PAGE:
I already told of my ambivalent feelings about the subject I do my bachelor thesis on. Of course the topics chosen by the students of each year are diverse. Some do the completely applied projects like a corporate design. Others do the more analytical works as a reflection on design through design.
But there is always the small group of people who choose a more socially relevant field to explore. One of my fellow students does a project on social values, another one on the historical phenomenon of the so called «Verdingkinder», orphans who were given to families which had to care for them. But this care in the end was a status free of any personal rights and dominated by hard work for the foster home. These projects – as well as my own one – were chosen with the idea of starting an examination on a truly relevant subject. The intention to use the powerful possibilities of visual communication to get a complex topic across to an audience which possibly represses or denies its knowledge of it, enclosed by a wall of prejudice that determines the topic's perception, is definitly an honorable one. But one of my fellow sufferers asked me some days ago when we had a desperate conversation about our projects, whether we always had to try to save the world. A good question.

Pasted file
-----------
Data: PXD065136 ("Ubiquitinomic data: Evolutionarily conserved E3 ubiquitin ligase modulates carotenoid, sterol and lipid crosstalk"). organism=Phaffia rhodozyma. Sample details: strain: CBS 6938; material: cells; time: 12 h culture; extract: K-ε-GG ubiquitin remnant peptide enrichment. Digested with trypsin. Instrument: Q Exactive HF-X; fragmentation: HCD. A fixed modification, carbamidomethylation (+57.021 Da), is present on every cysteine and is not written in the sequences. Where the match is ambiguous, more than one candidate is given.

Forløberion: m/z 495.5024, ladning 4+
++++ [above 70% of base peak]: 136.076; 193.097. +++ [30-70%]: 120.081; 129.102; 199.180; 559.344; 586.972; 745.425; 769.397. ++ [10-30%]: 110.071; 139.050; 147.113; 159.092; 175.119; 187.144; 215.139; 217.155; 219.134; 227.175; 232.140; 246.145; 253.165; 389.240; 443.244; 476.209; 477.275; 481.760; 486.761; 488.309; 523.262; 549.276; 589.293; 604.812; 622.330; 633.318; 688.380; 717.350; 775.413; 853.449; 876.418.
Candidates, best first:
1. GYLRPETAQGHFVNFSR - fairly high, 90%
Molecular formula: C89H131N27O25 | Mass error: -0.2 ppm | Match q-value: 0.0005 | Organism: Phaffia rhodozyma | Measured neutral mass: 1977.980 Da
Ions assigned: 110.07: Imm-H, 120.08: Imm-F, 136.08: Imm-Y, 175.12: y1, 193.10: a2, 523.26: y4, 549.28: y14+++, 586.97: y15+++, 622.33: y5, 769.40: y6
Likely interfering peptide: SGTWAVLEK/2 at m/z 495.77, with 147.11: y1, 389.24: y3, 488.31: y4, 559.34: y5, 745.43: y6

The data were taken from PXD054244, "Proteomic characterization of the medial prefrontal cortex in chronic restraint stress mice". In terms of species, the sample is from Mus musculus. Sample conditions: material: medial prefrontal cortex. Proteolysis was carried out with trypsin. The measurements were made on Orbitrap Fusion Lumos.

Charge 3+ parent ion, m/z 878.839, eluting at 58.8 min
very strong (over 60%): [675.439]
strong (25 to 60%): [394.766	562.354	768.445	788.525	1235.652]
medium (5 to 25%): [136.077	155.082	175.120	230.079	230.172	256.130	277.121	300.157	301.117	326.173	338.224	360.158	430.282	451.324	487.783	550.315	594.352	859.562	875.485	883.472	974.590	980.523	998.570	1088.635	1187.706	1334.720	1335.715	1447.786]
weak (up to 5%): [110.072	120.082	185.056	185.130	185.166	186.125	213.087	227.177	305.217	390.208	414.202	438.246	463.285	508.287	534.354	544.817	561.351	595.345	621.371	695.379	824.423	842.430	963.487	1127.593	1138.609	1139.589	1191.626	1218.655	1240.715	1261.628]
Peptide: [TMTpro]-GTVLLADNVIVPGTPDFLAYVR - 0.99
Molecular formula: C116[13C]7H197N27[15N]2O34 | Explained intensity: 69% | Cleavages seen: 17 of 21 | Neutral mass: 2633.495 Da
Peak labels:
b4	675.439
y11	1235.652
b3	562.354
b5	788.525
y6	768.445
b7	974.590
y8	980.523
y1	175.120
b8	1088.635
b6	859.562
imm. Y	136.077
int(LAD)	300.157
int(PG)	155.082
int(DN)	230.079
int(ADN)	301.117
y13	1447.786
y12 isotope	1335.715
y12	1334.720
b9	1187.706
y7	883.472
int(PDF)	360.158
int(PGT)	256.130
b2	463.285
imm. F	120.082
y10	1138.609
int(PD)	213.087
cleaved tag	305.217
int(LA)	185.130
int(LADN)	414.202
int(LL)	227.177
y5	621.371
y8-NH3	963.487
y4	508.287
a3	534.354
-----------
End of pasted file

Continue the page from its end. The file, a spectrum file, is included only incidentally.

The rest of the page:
In view of the research done in the context of visual communication about how the society in general and everyone of us individually is influenced and led by images and visual signs, the people who deal with the image as a medium seem to deal with a kind of weapon. We know that the written word can be powerful – as even some people believe the world was created through words. But the image is much more invasive. It is perceived unconsciously and affects us before we become aware of its content. But just the fact that the image is consumed that fast and unknowingly, makes it such an extremly complex task to formulate a particular message unmistakably. I think the greatest ability of visual communication is to initiate the overcoming of established versions of truth through stimulating a process of reflection. That's the real first league! But a great philosopher called Spider-Man once came to the conclusion: With great power comes great responsibility. Does this apply for us designers, too?
The last days I spent at school sitting in front of my desk that is covered with papers, essays and books on my thesis' topic. It's not the stuff someone would expect on a desk of a design student as I can't remember any great graphical works by Marx or Bourdieu! Maybe that's why I was – like my «social topic» coleagues – asking myself again and again why I had to choose this topic of social decline and exclusion. Is it because I think that a kind of responsiblity can be actually deduced from the skills I've learned? Or is it only a try to exaggerate a craft by constructing a moral meta level, by defining a kind of categorical imperative? Is there a responsibility we designer have to fulfil? Or is it just a sadistic trait of a few students which forces them to do such complicated and sensitive projects now and for evermore?